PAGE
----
An important factor for successful outsourcing is the quality of the supporting tools and application software. Offshore service providers often provide both IT and business process outsourcing services to the same client. These providers are drawing upon their technology capabilities to manage and support the business processes they run on behalf of clients. IT-enabled business processes, such as account opening, claims handling, and collections, draw on software applications in areas such as work force management, quality monitoring, document imaging, work flow management, business activity monitoring, and business intelligence. Work force management, for instance, is crucial to ensuring the right resources and skills are available at the right place at the right time. Similarly, business activity monitoring ensures the right information is available to the right resources in the right format at the right time. In addition, when integrated effectively, these applications share information to enable a substantial improvement in the stability of business processes, the cost of operating them, and transparency of process performance to the customer.

Other key factors to ensuring the successful transitioning and operation of business processes offshore are related to management and governance. The three principal phases of the life cycle are migration, monitoring, and improvement. Key enablers of governance and control are dashboards/virtual team rooms to monitor performance against commitments, active project plans, virtual team alignment, communication and review calendars, and periodic audits for control and compliance (internal, accredited third-party, client themselves). In our experience the best management and governance models fall midway between micromanagement of offshore processes and throwing processes "over the wall." Change management is particularly important during the transition process so that sponsorship is built for the initiative and expectations are managed. Communication to the key stakeholders of the business process is an integral part of change management. From the service provider's perspective, it is essential that the service operators, or agents, have a good cultural context and understanding of the client organization. Training is crucial, and service providers make significant investments in this area to ensure agents are capable and motivated.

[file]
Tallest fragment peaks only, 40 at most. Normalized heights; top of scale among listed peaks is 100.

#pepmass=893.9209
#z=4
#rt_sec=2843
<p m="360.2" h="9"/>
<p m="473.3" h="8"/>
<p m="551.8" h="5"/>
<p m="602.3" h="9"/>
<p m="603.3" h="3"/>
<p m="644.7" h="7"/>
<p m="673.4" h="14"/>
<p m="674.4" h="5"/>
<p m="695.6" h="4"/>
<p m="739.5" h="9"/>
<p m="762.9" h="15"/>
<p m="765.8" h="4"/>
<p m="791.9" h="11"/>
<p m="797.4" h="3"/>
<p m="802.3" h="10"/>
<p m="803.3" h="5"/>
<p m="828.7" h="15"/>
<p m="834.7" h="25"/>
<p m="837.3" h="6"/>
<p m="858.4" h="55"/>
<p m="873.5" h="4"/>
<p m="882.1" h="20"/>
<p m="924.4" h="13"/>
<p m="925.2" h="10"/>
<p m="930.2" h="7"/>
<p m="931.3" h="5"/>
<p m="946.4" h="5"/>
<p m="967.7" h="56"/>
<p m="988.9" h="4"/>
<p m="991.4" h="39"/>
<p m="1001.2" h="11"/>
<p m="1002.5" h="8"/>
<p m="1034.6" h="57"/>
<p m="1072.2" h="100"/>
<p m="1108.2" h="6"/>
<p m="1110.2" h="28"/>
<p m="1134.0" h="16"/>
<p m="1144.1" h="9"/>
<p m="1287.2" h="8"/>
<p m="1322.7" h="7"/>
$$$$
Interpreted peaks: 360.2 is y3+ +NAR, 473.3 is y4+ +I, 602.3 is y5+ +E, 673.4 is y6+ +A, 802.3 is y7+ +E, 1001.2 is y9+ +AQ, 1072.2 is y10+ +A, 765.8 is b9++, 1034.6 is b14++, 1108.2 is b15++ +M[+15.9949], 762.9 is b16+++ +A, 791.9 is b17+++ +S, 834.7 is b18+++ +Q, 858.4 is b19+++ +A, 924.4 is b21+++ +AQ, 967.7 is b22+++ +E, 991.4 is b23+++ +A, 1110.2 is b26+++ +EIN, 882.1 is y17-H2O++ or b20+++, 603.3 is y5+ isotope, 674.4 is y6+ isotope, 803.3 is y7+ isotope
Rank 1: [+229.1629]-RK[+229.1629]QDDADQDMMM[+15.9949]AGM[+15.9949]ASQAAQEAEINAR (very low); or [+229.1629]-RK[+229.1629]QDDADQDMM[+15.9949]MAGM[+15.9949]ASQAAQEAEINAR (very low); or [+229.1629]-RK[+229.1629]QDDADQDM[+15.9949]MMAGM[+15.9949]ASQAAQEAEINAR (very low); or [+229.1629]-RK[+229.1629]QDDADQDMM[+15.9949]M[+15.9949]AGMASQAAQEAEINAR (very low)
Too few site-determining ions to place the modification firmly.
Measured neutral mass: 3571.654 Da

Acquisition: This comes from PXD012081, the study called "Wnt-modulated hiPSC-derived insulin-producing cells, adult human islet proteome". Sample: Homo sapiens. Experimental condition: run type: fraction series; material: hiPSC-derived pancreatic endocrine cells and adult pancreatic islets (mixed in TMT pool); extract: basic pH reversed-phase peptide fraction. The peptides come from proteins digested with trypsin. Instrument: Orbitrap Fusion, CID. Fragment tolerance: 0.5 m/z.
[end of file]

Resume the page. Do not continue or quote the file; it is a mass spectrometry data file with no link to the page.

The offshore business process outsourcing trend is currently at a relatively early phase of development. With increased sophistication of associated technologies and software and reducing infrastructure costs, as well as the increased maturity of offshore capabilities, we foresee tremendous growth in this industry. New opportunities are also emerging where the additional bandwidth provided by offshore resources can be channeled toward creating new services or capabilities. Early adopters and proactive managers who know how to build long-term partnerships with offshore service providers will potentially benefit through reduction of costs and improvement of the quality of business processes.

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Authors

Jeroen Tas (jeroen.tas@mphasis.com) is the co-founder and vice chairman of Mphasis.

Shyam Sunder (shyam.sunder@mphasis.com) leads the financial services practice at Mphasis.


©2004 ACM  0002-0782/04/0500  $5.00